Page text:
Category: Probate

Resolve to Complete Your Estate Plan

The new year brings excitement, opportunity and resolutions. Often people resolve to complete their estate plan in the coming year. Given that most people do not have a current, integrated and HIPAA compliant plan, that is a great resolution.

So how do you get started? Start by watching this video, especially if you have a family:

Your goal should be to have an integrated and HIPAA compliant plan. To learn what plan is right for you and your family, call our office today at 303-688-3535 to schedule your in depth estat planning assessment. You’ll be glad you did.

The Gift of Estate Planning

Many articles have been published about the gift of estate planning. In fact, it is one of the most important gifts you can give to your family and loved ones. A well crafted estate plan represents part of your legacy and how you will be remembered. How you would like to be remembered when you are gone and does your estate plan reflect those wishes?

Why can estate planning be such important gift for your family? Consider these benefits your family receives from your well thought out plan:

1. Protection for your spouse from creditors and predators. Are you leaving a plan which exposes your spouse to risk or protects them?

2. Protection of children from the over indulgence of youth, protection from creditors and protection against predators. Does your plan for your children provide these protections?

3. Inclusion of grandchildren or other family members who are disabled. Such issues should be considered in every plan. Are they addressed i yours?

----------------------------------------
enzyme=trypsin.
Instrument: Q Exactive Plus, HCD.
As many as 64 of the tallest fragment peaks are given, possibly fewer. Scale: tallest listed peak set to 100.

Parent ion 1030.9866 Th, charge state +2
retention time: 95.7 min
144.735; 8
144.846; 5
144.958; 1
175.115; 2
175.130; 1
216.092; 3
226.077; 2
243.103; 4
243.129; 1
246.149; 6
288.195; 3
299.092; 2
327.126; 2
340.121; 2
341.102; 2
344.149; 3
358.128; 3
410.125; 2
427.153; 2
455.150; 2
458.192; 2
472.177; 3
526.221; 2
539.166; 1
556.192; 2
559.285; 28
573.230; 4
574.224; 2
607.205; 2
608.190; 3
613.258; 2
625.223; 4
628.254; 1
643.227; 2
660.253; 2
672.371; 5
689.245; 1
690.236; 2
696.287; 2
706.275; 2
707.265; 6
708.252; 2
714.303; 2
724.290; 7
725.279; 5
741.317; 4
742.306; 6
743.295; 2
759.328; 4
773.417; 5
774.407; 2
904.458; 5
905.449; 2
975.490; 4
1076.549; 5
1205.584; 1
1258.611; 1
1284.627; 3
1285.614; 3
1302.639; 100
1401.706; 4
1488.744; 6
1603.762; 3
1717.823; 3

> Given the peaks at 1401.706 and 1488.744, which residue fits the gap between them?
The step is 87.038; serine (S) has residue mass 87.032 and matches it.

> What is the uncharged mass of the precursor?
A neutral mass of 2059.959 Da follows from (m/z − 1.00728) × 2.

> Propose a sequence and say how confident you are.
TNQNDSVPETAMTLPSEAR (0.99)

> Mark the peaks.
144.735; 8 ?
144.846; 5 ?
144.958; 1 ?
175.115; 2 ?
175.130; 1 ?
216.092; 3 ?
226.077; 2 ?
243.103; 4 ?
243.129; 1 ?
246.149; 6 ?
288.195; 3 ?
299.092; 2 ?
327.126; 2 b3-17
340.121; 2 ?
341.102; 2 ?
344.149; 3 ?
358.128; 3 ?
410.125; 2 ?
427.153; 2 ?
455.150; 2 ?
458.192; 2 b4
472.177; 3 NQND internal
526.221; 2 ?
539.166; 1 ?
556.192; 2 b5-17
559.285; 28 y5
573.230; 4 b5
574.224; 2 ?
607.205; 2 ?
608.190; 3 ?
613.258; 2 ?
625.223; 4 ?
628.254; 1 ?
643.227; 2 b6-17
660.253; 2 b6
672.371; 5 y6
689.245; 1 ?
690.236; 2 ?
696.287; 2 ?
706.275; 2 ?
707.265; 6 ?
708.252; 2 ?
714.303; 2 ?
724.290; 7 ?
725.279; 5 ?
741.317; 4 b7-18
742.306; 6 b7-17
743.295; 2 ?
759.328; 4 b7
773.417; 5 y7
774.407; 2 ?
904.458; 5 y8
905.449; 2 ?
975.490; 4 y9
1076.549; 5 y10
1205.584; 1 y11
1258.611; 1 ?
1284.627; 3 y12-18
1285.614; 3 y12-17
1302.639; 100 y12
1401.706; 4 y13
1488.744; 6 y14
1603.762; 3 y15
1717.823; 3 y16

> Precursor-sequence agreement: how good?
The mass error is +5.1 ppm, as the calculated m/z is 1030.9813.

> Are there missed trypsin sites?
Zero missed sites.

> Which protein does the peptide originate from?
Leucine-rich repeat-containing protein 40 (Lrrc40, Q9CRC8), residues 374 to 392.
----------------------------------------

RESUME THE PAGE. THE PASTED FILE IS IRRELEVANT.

4. Asset and probate planning. Do your assets create problems and are these issues addressed in your estate plan?

5. HIPAA compliance. Protection of your health information is important in our electronic age. Is your entire plan and all documents HIPAA compliant? If not it needs to be.

6. How recently have your reviewed your plan? Plans older than 5-7 years may create unexpected traps and negative results for your family. Has your plan been reviewed recently?

Does your current plan provide these benefits to your family? Now you know why estate planning is one of the best gifts for your family not only at the holiday season but also year round.

The Importance of Proper Beneficiary Designations

In estate planning the details matter. In fact they matter so much that the tiniest of details can derail your entire plan. A good example of that is your beneficiary designations.

Family Lawyer Castle Rock

Beneficiary designations can be on things like bank accounts, insurance policies, IRA’s and brokerage accounts. The key question is are your beneficiary designations synchronized with your estate plan? If they are not then your estate plan can fail.

To avoid the inadvertent failure of your plan, work with your estate planning attorney to check each beneficiary designation to ensure coordination with your estate plan.

3 (Of Many) Reasons Why Estate Planning is Not Only for the Wealthy

Before I became an estate planning, I did not fully understand the importance of having an estate plan.  I thought that estate planning was only for the wealthy.  Nothing can be further from the truth!
So, here are 3 reasons why you should consider meeting with an estate planning attorney, regardless of your wealth:
1. You have children under the age of 18.